Evaluating signs in a public library (National Library of Singapore at Stamford Road)
Neo, Tiong Seng.
Date of Issue1998
School of Applied Science
This paper is about the evaluation of signs in a public library to determine the impact they have on users' search behaviour, if any, and to recommend a set of guidelines for implementing signage at the National Library. A qualitative approach was used to gather data through interviews conducted with a sample of fifty users of the library. Interview results showed that most users were satisfied with the existing signage but improvements could be made in some areas. Some users wished to see a more professional image portrayed by the library, through the installation of professionally produced signs, rather than the present mix of professionally made signs with signs made in-house by staff. This tied in with the wish of some users to see more coordination and uniformity of signs in terms of colour, size and style. In addition to the interviews, the literature review highlighted some of the practices of other institutions and libraries, which the National Library could adapt and implement. Recommendations in this paper include careful planning of signage projects, hiring a professional design consultant (if funds are available), and suggestions regarding the placement, size, colour, text, graphical information, installation, materials and techniques, and the evaluation and maintenance of signs and the use of a manual of signs.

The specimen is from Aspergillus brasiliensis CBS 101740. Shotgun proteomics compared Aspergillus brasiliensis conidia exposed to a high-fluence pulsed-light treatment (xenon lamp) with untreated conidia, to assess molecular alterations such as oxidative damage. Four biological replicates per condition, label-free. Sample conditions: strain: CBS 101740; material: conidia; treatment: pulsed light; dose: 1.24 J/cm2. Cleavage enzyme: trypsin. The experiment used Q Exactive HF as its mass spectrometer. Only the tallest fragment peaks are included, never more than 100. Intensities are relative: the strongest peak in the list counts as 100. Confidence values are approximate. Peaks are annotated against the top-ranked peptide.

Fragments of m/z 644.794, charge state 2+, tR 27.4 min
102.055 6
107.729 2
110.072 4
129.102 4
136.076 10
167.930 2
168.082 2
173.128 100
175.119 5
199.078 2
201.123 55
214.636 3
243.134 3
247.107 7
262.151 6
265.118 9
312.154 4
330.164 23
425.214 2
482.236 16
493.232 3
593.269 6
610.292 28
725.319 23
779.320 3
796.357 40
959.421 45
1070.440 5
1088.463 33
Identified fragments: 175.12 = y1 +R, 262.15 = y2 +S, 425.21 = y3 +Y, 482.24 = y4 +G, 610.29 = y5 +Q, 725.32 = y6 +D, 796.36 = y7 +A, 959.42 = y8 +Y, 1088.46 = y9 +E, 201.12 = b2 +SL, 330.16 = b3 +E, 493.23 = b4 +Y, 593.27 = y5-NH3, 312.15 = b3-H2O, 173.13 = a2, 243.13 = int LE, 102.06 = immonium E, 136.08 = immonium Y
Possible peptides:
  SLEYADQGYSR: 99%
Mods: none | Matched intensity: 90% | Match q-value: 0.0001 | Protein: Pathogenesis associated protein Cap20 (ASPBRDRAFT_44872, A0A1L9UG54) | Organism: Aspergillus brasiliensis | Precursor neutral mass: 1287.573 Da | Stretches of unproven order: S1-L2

DRNTU::Library and information science::Libraries::Public libraries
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